Diving Into A New World: Reviewing ‘New Masters’ #1

by Scott Redmond


New Masters is a beautifully crafted series with a distinctive African point of view filtered through the wonderful realm of science fiction that brings to life a deep and developed and intriguing world that a reader will want to explore more and more. This debut issue builds a solid foundation for the series as a whole while also working to showcase some truly stunning vistas and the variety of realms within the cityscape that focus on the human plight that many still find to be a reality even in this futuristic world.


Comic books are a truly glorious medium that allows for exploration of so many realms, bringing stunning vistas and deep characters and anything the imagination can dream up to colorful life. Sure there are movies and tv shows and other mediums that can do the same, but comics often have the leg up on the fact that they have no budget meaning they can go anywhere and create anything but also bring the world of prose and imagery into such a perfect marriage.

All of this is a long way to talk about how truly awesome the first issue of Image Comics’ New Masters is as both a comic book and as a storytelling experience.

Science fiction has been a favorite since as far back as I can remember, having been introduced to it very early on with things like Star Trek and Star Wars among other things. Blending that with adventure, drama and Afrofuturism makes for a vibrant combination.

Brothers Shobo Coker and Shof Coker have created something that is unique amongst the variety of comics that are on the shelves. There are plenty of science-fiction tales of this type, but to have one from a Nigerian and African point of view is not common at all.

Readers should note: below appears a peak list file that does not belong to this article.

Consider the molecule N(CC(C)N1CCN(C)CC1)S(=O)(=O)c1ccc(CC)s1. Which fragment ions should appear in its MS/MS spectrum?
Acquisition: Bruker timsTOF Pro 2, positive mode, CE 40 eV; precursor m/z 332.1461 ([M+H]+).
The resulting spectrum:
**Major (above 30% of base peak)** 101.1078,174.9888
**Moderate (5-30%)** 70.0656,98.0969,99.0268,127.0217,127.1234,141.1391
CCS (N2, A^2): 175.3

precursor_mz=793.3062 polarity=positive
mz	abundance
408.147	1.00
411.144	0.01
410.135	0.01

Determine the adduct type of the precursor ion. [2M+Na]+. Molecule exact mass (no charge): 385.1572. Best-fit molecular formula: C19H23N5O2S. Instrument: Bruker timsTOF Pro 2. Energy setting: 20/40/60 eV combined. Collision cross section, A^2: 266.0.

I truly appreciate stories that throw the reader into the middle of the action/deep end and then pull back to give a wider view of the world. Right away we’re treated to young Ola and her robotic companion Ashe as they are on the hunt for the rare substance known as Obsidium and end up taking on some strange creature within the dead old ship they are raiding. It sets the tone of not just the series in some ways but right away allows us to get to know the protagonist in action rather than just spending time telling us about them.

Shobo has an interesting writing style in giving us enough to know what is happening without feeling the need to overly indulge in explanation which is a nice aspect. This works well with his brother Shof’s artistic style, with Julmae Kristoffer on color assists. which is so dense and detailed as he’s able to lay out tight confined action stuff right next to a slew of gorgeous landscape shots before moving into futuristic cityscapes that feel out of this world yet homey.

Truthfully this issue throws a lot at the reader the deeper it gets with a lot of colorful characters popping up to be part of the overall plot, but none of it feels truly overwhelming. We’re given around half the issue to follow Ola as our central focus before it starts to shift around and that definitely helps. There is a lot that is said or pops up that might go over one’s head or not hit right away but that’s fine, as there are more issues where things will begin to gel.

Honestly, I like stories that just go full in and don’t take the time to explain every last detail. It makes the world feel lived in and real and deep.

Another artistic flair that was really cool is how a lot of the SFX here just sort of flow into the artwork which has a sort of muted color tone to it while still being colorful and bright. All of the dialogue and bubbles too are different for different characters/elements rather than being just purely uniform which is always fun. Lastly, the paneling choices are intriguing as there is a lot of well-used white/black space in order to frame the panels which adds a bit of a pop to it all.

Overall, this is a truly intriguing first issue and definitely leaves one clamoring to see more of this world and what comes next.

New Masters #1 is now on sale in print and digitally from Image Comics.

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